At Home Health and Hospice Care (www.hhhc.org), cash is king when it comes to donations.

“In truth, the agency really needs contributions, especially this time of year,” said Tina Andrade, director of development for Home Health and Hospice Care. “Contributions really go directly for caring, for people at the worst times in their lives.”

“We have very, very loyal donors who really understand the critical nature of what we do and how it impacts the quality of life in our southern New Hampshire community,” Andrade added.

Home Health and Hospice Care consists of a large visiting nurse association and hospice, as well as its own community hospice house in Merrimack. Serving most of southern New Hampshire and a little bit of northern Massachusetts, the organization takes care of a huge population from birth until death. Of course, a large portion of the population it serves are elderly folks, particularly ones with chronic diseases, like heart disease, diabetes or chronic pulmonary diseases. The goal is to help seniors continue to live in their homes, Andrade said.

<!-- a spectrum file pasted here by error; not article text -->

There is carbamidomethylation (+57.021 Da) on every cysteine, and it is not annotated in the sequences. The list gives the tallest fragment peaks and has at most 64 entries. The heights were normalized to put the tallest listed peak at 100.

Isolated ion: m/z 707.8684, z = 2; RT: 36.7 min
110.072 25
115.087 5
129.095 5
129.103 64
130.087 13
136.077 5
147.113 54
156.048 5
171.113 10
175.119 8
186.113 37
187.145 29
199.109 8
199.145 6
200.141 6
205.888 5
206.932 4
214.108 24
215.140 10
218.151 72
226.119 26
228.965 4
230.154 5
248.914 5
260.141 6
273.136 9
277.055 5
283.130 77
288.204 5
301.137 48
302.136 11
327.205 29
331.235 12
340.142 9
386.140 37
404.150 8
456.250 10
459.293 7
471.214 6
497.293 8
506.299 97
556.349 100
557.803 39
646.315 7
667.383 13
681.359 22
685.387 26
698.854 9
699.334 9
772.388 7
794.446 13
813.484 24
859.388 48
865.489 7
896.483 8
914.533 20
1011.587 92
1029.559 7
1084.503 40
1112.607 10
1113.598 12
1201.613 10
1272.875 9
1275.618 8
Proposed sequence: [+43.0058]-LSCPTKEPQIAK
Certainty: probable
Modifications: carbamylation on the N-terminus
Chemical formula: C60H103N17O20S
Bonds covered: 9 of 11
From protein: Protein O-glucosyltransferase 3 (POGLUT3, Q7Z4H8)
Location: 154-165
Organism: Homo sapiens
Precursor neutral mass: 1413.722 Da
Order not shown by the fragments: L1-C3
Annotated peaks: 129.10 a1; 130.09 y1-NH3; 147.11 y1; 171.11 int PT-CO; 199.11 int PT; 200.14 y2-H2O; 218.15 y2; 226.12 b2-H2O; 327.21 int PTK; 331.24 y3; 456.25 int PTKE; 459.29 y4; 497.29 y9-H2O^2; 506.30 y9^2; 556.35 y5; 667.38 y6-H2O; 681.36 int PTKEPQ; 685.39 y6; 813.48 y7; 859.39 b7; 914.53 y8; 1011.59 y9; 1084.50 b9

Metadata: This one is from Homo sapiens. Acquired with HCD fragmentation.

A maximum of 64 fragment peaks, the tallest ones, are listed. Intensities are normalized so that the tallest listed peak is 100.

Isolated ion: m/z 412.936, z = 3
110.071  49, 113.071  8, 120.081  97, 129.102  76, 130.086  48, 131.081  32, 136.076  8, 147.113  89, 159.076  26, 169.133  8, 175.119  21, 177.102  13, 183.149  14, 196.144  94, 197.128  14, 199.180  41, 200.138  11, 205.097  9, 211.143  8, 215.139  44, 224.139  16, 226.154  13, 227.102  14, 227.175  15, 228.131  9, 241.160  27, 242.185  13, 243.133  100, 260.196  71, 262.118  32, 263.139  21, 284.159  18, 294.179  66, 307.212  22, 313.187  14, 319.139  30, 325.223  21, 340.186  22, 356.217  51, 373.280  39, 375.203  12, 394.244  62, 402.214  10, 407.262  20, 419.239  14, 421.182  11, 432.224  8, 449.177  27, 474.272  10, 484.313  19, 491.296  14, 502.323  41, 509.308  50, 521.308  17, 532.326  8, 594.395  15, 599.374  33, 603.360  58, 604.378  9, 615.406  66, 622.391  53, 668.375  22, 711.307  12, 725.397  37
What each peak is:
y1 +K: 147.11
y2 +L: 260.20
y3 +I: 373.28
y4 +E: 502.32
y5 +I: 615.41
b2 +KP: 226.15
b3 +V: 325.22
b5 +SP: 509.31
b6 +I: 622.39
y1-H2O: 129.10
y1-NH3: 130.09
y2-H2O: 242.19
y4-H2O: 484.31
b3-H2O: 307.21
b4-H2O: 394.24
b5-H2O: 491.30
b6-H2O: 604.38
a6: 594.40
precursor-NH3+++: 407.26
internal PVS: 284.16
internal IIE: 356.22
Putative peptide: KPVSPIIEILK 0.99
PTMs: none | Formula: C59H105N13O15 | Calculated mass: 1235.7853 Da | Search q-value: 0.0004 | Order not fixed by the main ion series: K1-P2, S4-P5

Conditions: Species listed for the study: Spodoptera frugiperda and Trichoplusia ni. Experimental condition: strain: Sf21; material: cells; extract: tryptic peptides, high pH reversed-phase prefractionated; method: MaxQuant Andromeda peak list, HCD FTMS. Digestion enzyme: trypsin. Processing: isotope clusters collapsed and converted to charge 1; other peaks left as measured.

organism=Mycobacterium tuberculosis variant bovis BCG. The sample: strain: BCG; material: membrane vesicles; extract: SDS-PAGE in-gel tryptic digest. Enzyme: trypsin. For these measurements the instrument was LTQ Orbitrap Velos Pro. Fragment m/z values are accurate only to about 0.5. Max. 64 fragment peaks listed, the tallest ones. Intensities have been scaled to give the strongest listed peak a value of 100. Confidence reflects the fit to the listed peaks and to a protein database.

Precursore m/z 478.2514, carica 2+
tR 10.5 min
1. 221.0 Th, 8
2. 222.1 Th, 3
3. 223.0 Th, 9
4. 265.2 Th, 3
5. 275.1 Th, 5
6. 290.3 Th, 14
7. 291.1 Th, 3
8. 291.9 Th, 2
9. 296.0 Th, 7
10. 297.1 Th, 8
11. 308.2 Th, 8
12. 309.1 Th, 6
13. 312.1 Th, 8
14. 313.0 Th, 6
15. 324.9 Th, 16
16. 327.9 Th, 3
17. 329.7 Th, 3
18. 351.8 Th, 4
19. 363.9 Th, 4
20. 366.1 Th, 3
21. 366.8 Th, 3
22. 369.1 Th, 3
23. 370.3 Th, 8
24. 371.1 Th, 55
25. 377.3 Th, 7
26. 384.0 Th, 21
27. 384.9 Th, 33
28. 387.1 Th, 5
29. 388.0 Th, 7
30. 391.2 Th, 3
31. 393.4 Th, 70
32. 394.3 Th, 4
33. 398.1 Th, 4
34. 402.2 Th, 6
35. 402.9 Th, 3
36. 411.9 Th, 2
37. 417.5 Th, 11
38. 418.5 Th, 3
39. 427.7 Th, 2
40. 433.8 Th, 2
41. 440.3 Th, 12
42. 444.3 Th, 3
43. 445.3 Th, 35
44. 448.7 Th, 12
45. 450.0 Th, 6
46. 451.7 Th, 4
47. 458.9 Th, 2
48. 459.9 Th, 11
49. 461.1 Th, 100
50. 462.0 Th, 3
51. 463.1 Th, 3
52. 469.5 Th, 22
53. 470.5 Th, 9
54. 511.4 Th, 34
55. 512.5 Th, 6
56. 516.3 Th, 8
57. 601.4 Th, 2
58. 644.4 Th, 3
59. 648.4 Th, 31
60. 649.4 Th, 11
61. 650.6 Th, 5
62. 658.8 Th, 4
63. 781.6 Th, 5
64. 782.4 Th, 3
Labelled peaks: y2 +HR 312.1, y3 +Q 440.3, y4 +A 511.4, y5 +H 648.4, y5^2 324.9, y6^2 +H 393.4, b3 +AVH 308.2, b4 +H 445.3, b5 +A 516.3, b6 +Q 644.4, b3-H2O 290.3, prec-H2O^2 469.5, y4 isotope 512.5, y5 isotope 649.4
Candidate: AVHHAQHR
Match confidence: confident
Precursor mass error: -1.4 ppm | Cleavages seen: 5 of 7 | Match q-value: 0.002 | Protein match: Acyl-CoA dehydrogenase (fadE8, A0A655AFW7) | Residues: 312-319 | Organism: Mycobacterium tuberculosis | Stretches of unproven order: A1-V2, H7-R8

The organization, which was founded in 1883 in Nashua, also hosts a foot clinic in Merrimack, which helps take care of people’s feet and toes — particularly important for people who have diabetes. The organization runs the clinic at a minimal cost, Andrade said.

“Despite the fact that most elderly folks have Medicare and Medicaid, none of those really cover what it takes to care for people,” Andrade said. “What we depend on is a caring community. The contributions to our organization have really allowed us to continue serving the community. A lot of people are falling through the insurance cracks, more than ever before. In a year, we may have to give out close to a quarter of a million dollars in free or subsidized health care. We can only do that through contributions.”

Andrade said the organization can often respond quickly to people in need, whether the problem is a lack of food, a lack of bedding, or needing a fan in 95-degree weather.